Advertisement

Scientists Propose Downsizing Next Big Particle Collider

Scientists Propose Downsizing Next Big Particle Collider
From Gizmodo - November 13, 2017

An international committee devoted to the future of particle accelerators has recommended that scientists halve the energy of the next big collider, according to a statement issued last week.

The decision comes at a time when scientists worry they may not find any more new particles with the worlds present-day largest particle collider, the Large Hadron Collider (LHC) in Geneva, Switzerland. Japan would build the proposed collider, called the International Linear Collider, though it likely wont be ready until 2030, according to an article in Nature. The report from the International Committee for Future Accelerators (ICFA) found that downsizing could potentially cut costs by around 40 percent and reduce the amount of digging required to build such an experiment.

The International Linear Collider (ILC) operating at the lower 250 GeV center-of-mass energy will provide excellent science from precision studies of the Higgs boson, writes ICFA.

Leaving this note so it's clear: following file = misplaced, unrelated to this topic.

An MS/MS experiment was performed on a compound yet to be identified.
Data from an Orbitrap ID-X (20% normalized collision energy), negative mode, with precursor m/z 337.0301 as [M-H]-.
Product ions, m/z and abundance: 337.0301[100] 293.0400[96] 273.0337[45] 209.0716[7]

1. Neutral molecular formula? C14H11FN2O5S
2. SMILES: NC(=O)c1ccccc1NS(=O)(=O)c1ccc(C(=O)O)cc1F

A quick physics lesson: Particle colliders come in different flavors. The Large Hadron Collider is the worlds largesta 17-mile-round ring of super-cold magnets that crash bunches of protons into one another at nearly the speed of light. Pumping all of that energy into the protons creates a whole lot of debris during the collision which become particles; owing to Albert Einsteins E=mc^2 equation, we know that energy and mass are equivalent. Physicists hope that the debris will reveal particles they didnt already know about.

The International Linear Collider would instead collide electrons and their antiparticle, the positron, also with super-cold magnets. Instead of a ring, its a straight line, maybe ten miles long (depending on the final construction decision). Rather than discover new particles, this accelerators purpose would be to make precision measurements of the recently-discovered Higgs boson.

Its basically a Higgs factory, and an improved understanding of the Higgs properties may offer scientists some clues on where to look next to solve some of physics outstanding mysteries.

Advertisement

Continue reading at Gizmodo »